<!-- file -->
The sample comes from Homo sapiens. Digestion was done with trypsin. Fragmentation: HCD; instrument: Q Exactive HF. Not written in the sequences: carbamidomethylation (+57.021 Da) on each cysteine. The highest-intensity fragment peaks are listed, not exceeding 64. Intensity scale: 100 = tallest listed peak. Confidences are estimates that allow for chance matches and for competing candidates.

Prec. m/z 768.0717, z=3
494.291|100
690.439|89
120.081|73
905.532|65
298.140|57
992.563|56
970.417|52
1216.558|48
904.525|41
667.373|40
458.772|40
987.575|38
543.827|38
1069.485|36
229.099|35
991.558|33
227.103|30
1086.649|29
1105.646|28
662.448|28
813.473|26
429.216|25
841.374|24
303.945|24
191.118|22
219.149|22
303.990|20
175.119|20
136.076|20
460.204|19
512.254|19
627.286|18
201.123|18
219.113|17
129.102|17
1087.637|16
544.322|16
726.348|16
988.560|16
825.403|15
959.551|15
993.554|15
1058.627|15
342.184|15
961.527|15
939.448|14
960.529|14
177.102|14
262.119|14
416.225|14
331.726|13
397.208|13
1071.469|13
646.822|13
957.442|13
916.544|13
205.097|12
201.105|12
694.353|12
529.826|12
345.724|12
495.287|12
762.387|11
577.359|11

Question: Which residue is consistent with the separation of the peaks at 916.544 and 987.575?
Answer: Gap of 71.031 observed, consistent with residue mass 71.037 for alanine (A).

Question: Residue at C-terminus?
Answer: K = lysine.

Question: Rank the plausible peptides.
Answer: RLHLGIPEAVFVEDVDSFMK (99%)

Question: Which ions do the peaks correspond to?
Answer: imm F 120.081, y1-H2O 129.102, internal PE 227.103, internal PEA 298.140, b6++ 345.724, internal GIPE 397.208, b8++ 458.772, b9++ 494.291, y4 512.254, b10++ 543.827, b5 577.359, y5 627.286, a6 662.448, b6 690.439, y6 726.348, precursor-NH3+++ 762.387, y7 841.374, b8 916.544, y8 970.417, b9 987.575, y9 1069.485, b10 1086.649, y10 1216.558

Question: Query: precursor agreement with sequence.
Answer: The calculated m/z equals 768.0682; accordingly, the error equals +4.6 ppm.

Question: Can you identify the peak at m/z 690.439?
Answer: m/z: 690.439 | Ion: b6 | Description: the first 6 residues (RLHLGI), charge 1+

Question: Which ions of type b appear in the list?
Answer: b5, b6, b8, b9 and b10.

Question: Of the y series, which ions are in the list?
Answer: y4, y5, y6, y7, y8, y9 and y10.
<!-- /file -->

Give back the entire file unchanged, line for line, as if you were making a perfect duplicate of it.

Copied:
The sample comes from Homo sapiens. Digestion was done with trypsin. Fragmentation: HCD; instrument: Q Exactive HF. Not written in the sequences: carbamidomethylation (+57.021 Da) on each cysteine. The highest-intensity fragment peaks are listed, not exceeding 64. Intensity scale: 100 = tallest listed peak. Confidences are estimates that allow for chance matches and for competing candidates.

Prec. m/z 768.0717, z=3
494.291|100
690.439|89
120.081|73
905.532|65
298.140|57
992.563|56
970.417|52
1216.558|48
904.525|41
667.373|40
458.772|40
987.575|38
543.827|38
1069.485|36
229.099|35
991.558|33
227.103|30
1086.649|29
1105.646|28
662.448|28
813.473|26
429.216|25
841.374|24
303.945|24
191.118|22
219.149|22
303.990|20
175.119|20
136.076|20
460.204|19
512.254|19
627.286|18
201.123|18
219.113|17
129.102|17
1087.637|16
544.322|16
726.348|16
988.560|16
825.403|15
959.551|15
993.554|15
1058.627|15
342.184|15
961.527|15
939.448|14
960.529|14
177.102|14
262.119|14
416.225|14
331.726|13
397.208|13
1071.469|13
646.822|13
957.442|13
916.544|13
205.097|12
201.105|12
694.353|12
529.826|12
345.724|12
495.287|12
762.387|11
577.359|11

Question: Which residue is consistent with the separation of the peaks at 916.544 and 987.575?
Answer: Gap of 71.031 observed, consistent with residue mass 71.037 for alanine (A).

Question: Residue at C-terminus?
Answer: K = lysine.

Question: Rank the plausible peptides.
Answer: RLHLGIPEAVFVEDVDSFMK (99%)

Question: Which ions do the peaks correspond to?
Answer: imm F 120.081, y1-H2O 129.102, internal PE 227.103, internal PEA 298.140, b6++ 345.724, internal GIPE 397.208, b8++ 458.772, b9++ 494.291, y4 512.254, b10++ 543.827, b5 577.359, y5 627.286, a6 662.448, b6 690.439, y6 726.348, precursor-NH3+++ 762.387, y7 841.374, b8 916.544, y8 970.417, b9 987.575, y9 1069.485, b10 1086.649, y10 1216.558

Question: Query: precursor agreement with sequence.
Answer: The calculated m/z equals 768.0682; accordingly, the error equals +4.6 ppm.

Question: Can you identify the peak at m/z 690.439?
Answer: m/z: 690.439 | Ion: b6 | Description: the first 6 residues (RLHLGI), charge 1+

Question: Which ions of type b appear in the list?
Answer: b5, b6, b8, b9 and b10.

Question: Of the y series, which ions are in the list?
Answer: y4, y5, y6, y7, y8, y9 and y10.